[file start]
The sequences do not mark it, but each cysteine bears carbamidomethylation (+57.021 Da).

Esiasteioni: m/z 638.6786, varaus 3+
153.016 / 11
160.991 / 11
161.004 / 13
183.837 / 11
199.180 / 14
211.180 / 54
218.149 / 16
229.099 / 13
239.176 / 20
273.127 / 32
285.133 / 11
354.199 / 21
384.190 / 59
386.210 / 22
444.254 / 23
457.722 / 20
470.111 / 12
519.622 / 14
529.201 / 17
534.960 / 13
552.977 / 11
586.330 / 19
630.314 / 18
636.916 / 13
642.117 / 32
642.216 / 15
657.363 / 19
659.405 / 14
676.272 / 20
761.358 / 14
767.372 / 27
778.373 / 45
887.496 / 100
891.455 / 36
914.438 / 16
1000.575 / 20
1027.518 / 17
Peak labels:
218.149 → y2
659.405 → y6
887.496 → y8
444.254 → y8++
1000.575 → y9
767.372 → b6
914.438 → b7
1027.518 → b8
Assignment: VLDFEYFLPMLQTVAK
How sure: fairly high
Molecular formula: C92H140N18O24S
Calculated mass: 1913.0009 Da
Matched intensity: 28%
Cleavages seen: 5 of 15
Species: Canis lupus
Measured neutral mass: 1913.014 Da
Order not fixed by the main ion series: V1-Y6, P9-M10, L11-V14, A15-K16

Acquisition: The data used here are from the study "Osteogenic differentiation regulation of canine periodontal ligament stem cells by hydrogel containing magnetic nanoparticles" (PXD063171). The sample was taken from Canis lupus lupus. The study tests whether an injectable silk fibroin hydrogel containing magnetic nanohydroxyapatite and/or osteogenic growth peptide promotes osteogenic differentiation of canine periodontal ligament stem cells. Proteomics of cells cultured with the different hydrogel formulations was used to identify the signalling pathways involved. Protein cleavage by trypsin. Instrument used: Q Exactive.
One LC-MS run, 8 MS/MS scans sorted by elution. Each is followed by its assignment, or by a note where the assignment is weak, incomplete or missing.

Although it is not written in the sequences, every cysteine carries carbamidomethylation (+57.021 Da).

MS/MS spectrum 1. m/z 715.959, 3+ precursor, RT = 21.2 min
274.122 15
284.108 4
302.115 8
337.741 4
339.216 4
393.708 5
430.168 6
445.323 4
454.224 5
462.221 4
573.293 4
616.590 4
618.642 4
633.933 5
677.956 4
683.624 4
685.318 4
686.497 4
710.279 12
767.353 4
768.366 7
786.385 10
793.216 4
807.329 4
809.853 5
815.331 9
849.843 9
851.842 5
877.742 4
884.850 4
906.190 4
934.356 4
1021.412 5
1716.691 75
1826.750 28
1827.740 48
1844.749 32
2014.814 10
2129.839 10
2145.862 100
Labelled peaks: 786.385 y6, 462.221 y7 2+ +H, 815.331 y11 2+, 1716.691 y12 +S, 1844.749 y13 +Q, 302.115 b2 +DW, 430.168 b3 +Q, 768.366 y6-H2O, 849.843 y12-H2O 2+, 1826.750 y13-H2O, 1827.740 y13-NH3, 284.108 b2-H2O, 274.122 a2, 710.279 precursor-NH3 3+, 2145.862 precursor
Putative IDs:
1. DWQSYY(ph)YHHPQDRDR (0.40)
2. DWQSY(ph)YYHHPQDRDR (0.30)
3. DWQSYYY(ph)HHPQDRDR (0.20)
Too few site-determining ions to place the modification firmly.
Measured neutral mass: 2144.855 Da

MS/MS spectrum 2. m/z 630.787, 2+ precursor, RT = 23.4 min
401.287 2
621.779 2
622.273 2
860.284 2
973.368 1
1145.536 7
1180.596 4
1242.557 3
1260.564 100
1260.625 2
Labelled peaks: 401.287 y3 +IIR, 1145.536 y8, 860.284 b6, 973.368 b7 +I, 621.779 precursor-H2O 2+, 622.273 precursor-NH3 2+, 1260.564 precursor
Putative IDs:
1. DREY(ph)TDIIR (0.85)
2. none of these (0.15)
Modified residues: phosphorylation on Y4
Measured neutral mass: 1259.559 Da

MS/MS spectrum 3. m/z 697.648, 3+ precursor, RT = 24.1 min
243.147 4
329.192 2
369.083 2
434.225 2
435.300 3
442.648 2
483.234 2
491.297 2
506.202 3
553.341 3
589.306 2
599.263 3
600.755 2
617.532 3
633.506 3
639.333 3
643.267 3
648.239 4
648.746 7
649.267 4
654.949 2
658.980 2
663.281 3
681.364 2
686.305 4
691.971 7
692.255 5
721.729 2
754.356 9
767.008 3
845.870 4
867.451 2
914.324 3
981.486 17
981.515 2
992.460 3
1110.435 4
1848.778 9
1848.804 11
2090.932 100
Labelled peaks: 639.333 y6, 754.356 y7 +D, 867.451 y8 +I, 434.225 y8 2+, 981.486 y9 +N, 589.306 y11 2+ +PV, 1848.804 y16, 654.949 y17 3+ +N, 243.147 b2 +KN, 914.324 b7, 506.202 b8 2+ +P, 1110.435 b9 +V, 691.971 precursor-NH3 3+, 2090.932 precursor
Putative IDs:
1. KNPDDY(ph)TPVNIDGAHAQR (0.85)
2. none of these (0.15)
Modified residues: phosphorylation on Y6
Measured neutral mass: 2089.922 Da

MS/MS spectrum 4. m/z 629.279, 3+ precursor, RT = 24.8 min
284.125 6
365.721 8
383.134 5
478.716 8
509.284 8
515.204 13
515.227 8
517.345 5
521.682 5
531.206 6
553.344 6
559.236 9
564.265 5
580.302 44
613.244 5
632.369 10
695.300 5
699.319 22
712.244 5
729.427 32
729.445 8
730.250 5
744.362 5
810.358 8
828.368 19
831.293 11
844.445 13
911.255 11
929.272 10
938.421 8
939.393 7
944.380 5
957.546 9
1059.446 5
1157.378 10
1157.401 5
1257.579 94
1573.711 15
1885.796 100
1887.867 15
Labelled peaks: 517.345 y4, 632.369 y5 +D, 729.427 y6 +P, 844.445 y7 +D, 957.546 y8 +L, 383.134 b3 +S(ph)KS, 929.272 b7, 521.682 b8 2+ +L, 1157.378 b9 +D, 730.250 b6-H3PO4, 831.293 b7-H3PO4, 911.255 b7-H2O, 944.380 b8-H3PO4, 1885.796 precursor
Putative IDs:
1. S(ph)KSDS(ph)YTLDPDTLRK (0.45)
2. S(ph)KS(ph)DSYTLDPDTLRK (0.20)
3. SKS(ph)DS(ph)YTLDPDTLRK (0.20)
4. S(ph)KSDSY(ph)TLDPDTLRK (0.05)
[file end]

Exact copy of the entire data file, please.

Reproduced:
The sequences do not mark it, but each cysteine bears carbamidomethylation (+57.021 Da).

Esiasteioni: m/z 638.6786, varaus 3+
153.016 / 11
160.991 / 11
161.004 / 13
183.837 / 11
199.180 / 14
211.180 / 54
218.149 / 16
229.099 / 13
239.176 / 20
273.127 / 32
285.133 / 11
354.199 / 21
384.190 / 59
386.210 / 22
444.254 / 23
457.722 / 20
470.111 / 12
519.622 / 14
529.201 / 17
534.960 / 13
552.977 / 11
586.330 / 19
630.314 / 18
636.916 / 13
642.117 / 32
642.216 / 15
657.363 / 19
659.405 / 14
676.272 / 20
761.358 / 14
767.372 / 27
778.373 / 45
887.496 / 100
891.455 / 36
914.438 / 16
1000.575 / 20
1027.518 / 17
Peak labels:
218.149 → y2
659.405 → y6
887.496 → y8
444.254 → y8++
1000.575 → y9
767.372 → b6
914.438 → b7
1027.518 → b8
Assignment: VLDFEYFLPMLQTVAK
How sure: fairly high
Molecular formula: C92H140N18O24S
Calculated mass: 1913.0009 Da
Matched intensity: 28%
Cleavages seen: 5 of 15
Species: Canis lupus
Measured neutral mass: 1913.014 Da
Order not fixed by the main ion series: V1-Y6, P9-M10, L11-V14, A15-K16

Acquisition: The data used here are from the study "Osteogenic differentiation regulation of canine periodontal ligament stem cells by hydrogel containing magnetic nanoparticles" (PXD063171). The sample was taken from Canis lupus lupus. The study tests whether an injectable silk fibroin hydrogel containing magnetic nanohydroxyapatite and/or osteogenic growth peptide promotes osteogenic differentiation of canine periodontal ligament stem cells. Proteomics of cells cultured with the different hydrogel formulations was used to identify the signalling pathways involved. Protein cleavage by trypsin. Instrument used: Q Exactive.
One LC-MS run, 8 MS/MS scans sorted by elution. Each is followed by its assignment, or by a note where the assignment is weak, incomplete or missing.

Although it is not written in the sequences, every cysteine carries carbamidomethylation (+57.021 Da).

MS/MS spectrum 1. m/z 715.959, 3+ precursor, RT = 21.2 min
274.122 15
284.108 4
302.115 8
337.741 4
339.216 4
393.708 5
430.168 6
445.323 4
454.224 5
462.221 4
573.293 4
616.590 4
618.642 4
633.933 5
677.956 4
683.624 4
685.318 4
686.497 4
710.279 12
767.353 4
768.366 7
786.385 10
793.216 4
807.329 4
809.853 5
815.331 9
849.843 9
851.842 5
877.742 4
884.850 4
906.190 4
934.356 4
1021.412 5
1716.691 75
1826.750 28
1827.740 48
1844.749 32
2014.814 10
2129.839 10
2145.862 100
Labelled peaks: 786.385 y6, 462.221 y7 2+ +H, 815.331 y11 2+, 1716.691 y12 +S, 1844.749 y13 +Q, 302.115 b2 +DW, 430.168 b3 +Q, 768.366 y6-H2O, 849.843 y12-H2O 2+, 1826.750 y13-H2O, 1827.740 y13-NH3, 284.108 b2-H2O, 274.122 a2, 710.279 precursor-NH3 3+, 2145.862 precursor
Putative IDs:
1. DWQSYY(ph)YHHPQDRDR (0.40)
2. DWQSY(ph)YYHHPQDRDR (0.30)
3. DWQSYYY(ph)HHPQDRDR (0.20)
Too few site-determining ions to place the modification firmly.
Measured neutral mass: 2144.855 Da

MS/MS spectrum 2. m/z 630.787, 2+ precursor, RT = 23.4 min
401.287 2
621.779 2
622.273 2
860.284 2
973.368 1
1145.536 7
1180.596 4
1242.557 3
1260.564 100
1260.625 2
Labelled peaks: 401.287 y3 +IIR, 1145.536 y8, 860.284 b6, 973.368 b7 +I, 621.779 precursor-H2O 2+, 622.273 precursor-NH3 2+, 1260.564 precursor
Putative IDs:
1. DREY(ph)TDIIR (0.85)
2. none of these (0.15)
Modified residues: phosphorylation on Y4
Measured neutral mass: 1259.559 Da

MS/MS spectrum 3. m/z 697.648, 3+ precursor, RT = 24.1 min
243.147 4
329.192 2
369.083 2
434.225 2
435.300 3
442.648 2
483.234 2
491.297 2
506.202 3
553.341 3
589.306 2
599.263 3
600.755 2
617.532 3
633.506 3
639.333 3
643.267 3
648.239 4
648.746 7
649.267 4
654.949 2
658.980 2
663.281 3
681.364 2
686.305 4
691.971 7
692.255 5
721.729 2
754.356 9
767.008 3
845.870 4
867.451 2
914.324 3
981.486 17
981.515 2
992.460 3
1110.435 4
1848.778 9
1848.804 11
2090.932 100
Labelled peaks: 639.333 y6, 754.356 y7 +D, 867.451 y8 +I, 434.225 y8 2+, 981.486 y9 +N, 589.306 y11 2+ +PV, 1848.804 y16, 654.949 y17 3+ +N, 243.147 b2 +KN, 914.324 b7, 506.202 b8 2+ +P, 1110.435 b9 +V, 691.971 precursor-NH3 3+, 2090.932 precursor
Putative IDs:
1. KNPDDY(ph)TPVNIDGAHAQR (0.85)
2. none of these (0.15)
Modified residues: phosphorylation on Y6
Measured neutral mass: 2089.922 Da

MS/MS spectrum 4. m/z 629.279, 3+ precursor, RT = 24.8 min
284.125 6
365.721 8
383.134 5
478.716 8
509.284 8
515.204 13
515.227 8
517.345 5
521.682 5
531.206 6
553.344 6
559.236 9
564.265 5
580.302 44
613.244 5
632.369 10
695.300 5
699.319 22
712.244 5
729.427 32
729.445 8
730.250 5
744.362 5
810.358 8
828.368 19
831.293 11
844.445 13
911.255 11
929.272 10
938.421 8
939.393 7
944.380 5
957.546 9
1059.446 5
1157.378 10
1157.401 5
1257.579 94
1573.711 15
1885.796 100
1887.867 15
Labelled peaks: 517.345 y4, 632.369 y5 +D, 729.427 y6 +P, 844.445 y7 +D, 957.546 y8 +L, 383.134 b3 +S(ph)KS, 929.272 b7, 521.682 b8 2+ +L, 1157.378 b9 +D, 730.250 b6-H3PO4, 831.293 b7-H3PO4, 911.255 b7-H2O, 944.380 b8-H3PO4, 1885.796 precursor
Putative IDs:
1. S(ph)KSDS(ph)YTLDPDTLRK (0.45)
2. S(ph)KS(ph)DSYTLDPDTLRK (0.20)
3. SKS(ph)DS(ph)YTLDPDTLRK (0.20)
4. S(ph)KSDSY(ph)TLDPDTLRK (0.05)